Disney Finalizing Deal For Clips On YouTube; Full-Episode Talks Ongoing; Could Hulu Lose Out?

Update: The deal is now official

The *Walt Disney Company* and Google (NSDQ: GOOG) are close to one programming deal for video portal YouTube, and are in discussions about another — also involving YouTube — that would preclude a deal with Hulu, paidContent has learned.

Disney (NYSE: DIS) and YouTube are in the final stages of negotiations to put clips from ESPN, ABC and other Disney assets on YouTube, according to sources familiar with the situation. The two companies would share revenue, with Disney controlling the ad inventory; YouTube and Google could get some inventory to sell. As important, YouTube would refer back to ESPN.com, ABC.com and the other Disney sites. Disney declined comment; a YouTube spokesman said the company does not comment on rumor or speculation.

In addition, the two are discussing a full-episode deal — a multi-year pay-for-play deal that would put ABC and some other Disney programming on YouTube instead of NBC Universal-News Corp (NYSE: NWS) joint venture Hulu. I am told these discussions have gone as high as Disney CEO Bob Iger and Google Chairman and CEO Eric Schmidt but that they are not as far along as the short-form deal — or as advanced as Disney’s negotiations with Hulu.

Under this scenario, Disney would see an immediate payoff for extending its online video access: Hulu has had massive growth but is still considerably behind YouTube in reach. Neither video service is profitable, so Disney has to decide between the short-term guarantee that would come from a YouTube deal versus the longer-term investment of trading distribution exclusivity for equity in Hulu.

It’s also a choice between environments. Hulu CEO Jason Kilar has created a clean user experience combined with a TV-centric atmosphere that draws users looking for traditional media. YouTube is a free-for-all, even when it focuses on channels. As one executive I spoke with put it, it’s the difference between putting Grey’s Anatomy next to House, or next to “weird things” or having shows disappear amid a vast amount of video. (Some of this could be resolved with changes YouTube reportedly has in the works that would clean up navigation, highlight premium content and update its own video player. ClickZ has some details.)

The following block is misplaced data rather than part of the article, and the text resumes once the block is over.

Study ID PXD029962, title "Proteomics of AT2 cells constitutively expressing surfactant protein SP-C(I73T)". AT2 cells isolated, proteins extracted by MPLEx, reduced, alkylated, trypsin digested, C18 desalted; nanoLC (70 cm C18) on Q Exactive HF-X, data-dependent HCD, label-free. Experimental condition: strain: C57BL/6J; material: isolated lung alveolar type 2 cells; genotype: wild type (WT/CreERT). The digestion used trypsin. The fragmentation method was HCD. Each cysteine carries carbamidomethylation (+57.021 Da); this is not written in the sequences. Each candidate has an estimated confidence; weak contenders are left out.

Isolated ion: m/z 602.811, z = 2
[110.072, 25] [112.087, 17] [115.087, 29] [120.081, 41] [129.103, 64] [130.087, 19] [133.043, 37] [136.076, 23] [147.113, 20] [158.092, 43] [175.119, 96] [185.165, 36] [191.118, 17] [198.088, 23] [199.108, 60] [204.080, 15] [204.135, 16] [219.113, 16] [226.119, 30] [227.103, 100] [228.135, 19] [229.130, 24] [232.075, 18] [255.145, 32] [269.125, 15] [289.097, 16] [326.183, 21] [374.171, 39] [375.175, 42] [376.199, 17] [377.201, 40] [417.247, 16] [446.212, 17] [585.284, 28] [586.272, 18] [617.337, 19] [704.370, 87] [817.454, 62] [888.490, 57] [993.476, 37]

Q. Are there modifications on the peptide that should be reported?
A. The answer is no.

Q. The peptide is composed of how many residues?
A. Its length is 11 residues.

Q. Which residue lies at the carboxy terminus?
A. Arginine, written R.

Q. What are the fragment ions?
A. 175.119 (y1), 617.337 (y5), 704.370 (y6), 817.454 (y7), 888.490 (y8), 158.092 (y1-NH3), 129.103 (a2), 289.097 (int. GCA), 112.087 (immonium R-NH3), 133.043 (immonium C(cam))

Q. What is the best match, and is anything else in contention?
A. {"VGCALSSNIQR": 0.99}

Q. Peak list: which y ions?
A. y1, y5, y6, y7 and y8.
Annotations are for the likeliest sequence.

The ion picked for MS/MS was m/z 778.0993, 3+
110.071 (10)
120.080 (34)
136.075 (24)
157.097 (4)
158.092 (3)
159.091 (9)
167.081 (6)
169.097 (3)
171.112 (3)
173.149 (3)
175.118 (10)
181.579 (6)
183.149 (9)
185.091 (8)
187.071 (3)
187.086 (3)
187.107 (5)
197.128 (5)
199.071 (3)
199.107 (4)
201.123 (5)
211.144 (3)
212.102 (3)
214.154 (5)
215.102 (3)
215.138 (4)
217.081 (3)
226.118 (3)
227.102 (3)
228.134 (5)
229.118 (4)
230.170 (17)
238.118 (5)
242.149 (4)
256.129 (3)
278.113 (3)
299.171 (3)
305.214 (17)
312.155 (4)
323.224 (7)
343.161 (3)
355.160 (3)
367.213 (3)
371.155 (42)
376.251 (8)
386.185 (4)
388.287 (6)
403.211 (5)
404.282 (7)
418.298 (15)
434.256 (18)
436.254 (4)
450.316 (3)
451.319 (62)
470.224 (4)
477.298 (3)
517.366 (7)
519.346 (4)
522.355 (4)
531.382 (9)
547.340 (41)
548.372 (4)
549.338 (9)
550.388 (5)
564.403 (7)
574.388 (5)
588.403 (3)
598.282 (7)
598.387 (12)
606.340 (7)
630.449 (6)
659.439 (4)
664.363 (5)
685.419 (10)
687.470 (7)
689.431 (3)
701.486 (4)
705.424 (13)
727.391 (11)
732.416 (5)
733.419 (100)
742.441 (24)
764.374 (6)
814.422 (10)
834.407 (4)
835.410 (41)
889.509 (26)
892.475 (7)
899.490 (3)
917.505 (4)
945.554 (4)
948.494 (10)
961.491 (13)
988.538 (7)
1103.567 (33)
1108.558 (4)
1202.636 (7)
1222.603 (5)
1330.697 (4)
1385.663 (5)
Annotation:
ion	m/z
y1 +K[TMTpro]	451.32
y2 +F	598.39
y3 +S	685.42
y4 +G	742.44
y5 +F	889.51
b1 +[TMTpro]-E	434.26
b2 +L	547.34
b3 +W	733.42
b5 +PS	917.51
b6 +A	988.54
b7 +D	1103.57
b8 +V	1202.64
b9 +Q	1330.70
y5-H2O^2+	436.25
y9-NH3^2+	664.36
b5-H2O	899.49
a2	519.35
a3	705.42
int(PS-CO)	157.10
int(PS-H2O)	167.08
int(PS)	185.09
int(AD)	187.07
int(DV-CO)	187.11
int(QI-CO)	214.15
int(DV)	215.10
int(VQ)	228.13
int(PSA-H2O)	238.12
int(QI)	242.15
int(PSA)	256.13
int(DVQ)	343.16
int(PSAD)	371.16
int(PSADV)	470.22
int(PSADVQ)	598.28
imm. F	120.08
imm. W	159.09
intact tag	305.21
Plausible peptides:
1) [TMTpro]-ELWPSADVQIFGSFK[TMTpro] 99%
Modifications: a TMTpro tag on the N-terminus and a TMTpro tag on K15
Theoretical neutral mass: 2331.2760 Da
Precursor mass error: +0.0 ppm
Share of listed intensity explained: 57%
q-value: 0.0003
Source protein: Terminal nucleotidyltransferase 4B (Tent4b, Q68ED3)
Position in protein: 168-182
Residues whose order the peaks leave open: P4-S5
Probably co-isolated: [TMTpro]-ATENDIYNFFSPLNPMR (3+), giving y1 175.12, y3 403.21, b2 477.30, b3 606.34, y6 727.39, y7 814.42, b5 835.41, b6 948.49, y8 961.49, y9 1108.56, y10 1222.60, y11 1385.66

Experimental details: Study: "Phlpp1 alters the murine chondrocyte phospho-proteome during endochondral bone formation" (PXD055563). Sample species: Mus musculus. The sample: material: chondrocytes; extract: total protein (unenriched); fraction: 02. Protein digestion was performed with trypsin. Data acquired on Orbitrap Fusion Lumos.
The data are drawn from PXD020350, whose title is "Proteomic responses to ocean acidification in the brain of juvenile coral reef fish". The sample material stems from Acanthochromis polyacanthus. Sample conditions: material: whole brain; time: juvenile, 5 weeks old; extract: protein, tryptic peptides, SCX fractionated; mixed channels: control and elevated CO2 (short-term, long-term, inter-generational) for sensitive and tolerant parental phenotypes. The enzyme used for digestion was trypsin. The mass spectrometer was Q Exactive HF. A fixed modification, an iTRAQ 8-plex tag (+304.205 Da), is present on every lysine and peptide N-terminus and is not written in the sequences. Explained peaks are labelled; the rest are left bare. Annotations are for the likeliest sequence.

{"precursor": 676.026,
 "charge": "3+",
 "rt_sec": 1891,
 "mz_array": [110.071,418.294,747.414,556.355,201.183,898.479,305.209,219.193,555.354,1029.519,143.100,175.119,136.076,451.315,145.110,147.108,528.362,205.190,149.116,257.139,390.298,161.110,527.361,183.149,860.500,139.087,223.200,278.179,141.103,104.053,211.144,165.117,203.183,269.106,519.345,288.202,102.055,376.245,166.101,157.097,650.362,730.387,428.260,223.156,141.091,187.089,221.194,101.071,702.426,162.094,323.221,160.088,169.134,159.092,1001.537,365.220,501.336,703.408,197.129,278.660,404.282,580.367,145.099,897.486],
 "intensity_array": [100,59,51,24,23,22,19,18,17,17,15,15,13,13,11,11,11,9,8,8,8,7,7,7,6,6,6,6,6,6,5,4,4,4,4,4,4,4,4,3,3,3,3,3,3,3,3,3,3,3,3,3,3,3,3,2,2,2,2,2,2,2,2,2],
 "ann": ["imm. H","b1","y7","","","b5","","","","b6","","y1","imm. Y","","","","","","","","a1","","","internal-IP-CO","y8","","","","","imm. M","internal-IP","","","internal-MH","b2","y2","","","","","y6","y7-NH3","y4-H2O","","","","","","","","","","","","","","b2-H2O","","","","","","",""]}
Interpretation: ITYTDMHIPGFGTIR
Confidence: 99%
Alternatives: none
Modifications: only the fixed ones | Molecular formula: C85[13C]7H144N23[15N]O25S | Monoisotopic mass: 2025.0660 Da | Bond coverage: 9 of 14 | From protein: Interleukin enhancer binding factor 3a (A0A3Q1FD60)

Another executive mentioned the chance with Hulu to take advantage of the interest other TV shows are drawing — getting traction, for instance, from a Tina Fey-Sarah Palin clip from Saturday Night Live. But YouTube accounted for 41 percent of all U.S. video streamed in February, according to comScore (NSDQ: SCOR) Media Metrix, and just under 100 million unique users, compared with Hulu’s 2.5 percent and Disney Online’s .9 percent.

Some people have raised the idea of possible antitrust accusations if ABC joins NBC and Fox on Hulu. I am told that was discussed when the idea of Hulu first arose two years ago and is not considered a problem. However, concerns over copyright protection and the issues involved in the Viacom (NYSE: VIA) lawsuit against YouTube and Google have played a role in Disney’s considerations.

The discussions with YouTube and the serious negotiations with Hulu are part of Iger’s push to accelerate Disney’s online video strategy, particularly shifting gears from ABC’s player-centric approach, with its highly selective distribution and effort to control the user experience. The discussions with Hulu and Google are being managed by the strategic planning group headed by corporate EVP Kevin Mayer.

The theory: ABC.com has grown as much as it can on its own; increasing revenues from an estimated $40 million or so through online video in 2008 will mean increasing exposure and audience. Deals with AOL.com, which let ABC use its own player, and Veoh haven’t pushed the needle much. The strategy, which helped prove that viewers would watch ad-supported full-episode viewing online, has been championed at the Disney-ABC Television Group by Albert Cheng, EVP-digital media, and his boss Anne Sweeney, president of the group and co-chair of Disney Media Networks, but was backed publicly all the way up. At the same time, some people with Disney feel the strategy hasn’t received the kind of full on-air promotion and other kinds of support needed from within ABC’s own programming side. ABC and other network groups may want more time to prove that maintaining control is the way to go, but Iger has already shown that when he thinks a change is needed, it will happen, as was the case with putting ABC’s full episodes on iTunes.

More on Hulu: We first reported the serious discussions between Disney and Hulu Friday. A source familiar with the discussions from the Hulu perspective told me after our story appeared that, despite their first-in status, NBCU and News Corp. expect to be equal partners with Disney should the deal pan out. Disney would be expected to match the marketing and other commitments made by the two existing partners. Each company owns 45 percent now; the result would be a 30 percent share across the board. Providence Equity Partners acquired 10 percent of the equity early on for an investment of $100 million; that investment gave the enterprise a valuation of $1 billion.

Delivering video on YouTube: My understanding is the video clips would be delivered through ESPN’s video player, possibly embedded on YouTube pages similar to the way that the Microsoft (NSDQ: MSFT) Silverlight player for NCAA March Madness on Demand has been embedded in a deal with CBSSports.com. A long-form deal with YouTube likely would use an embedded Disney player. Conversely, a deal with Hulu would call for content to be delivered through Hulu’s player.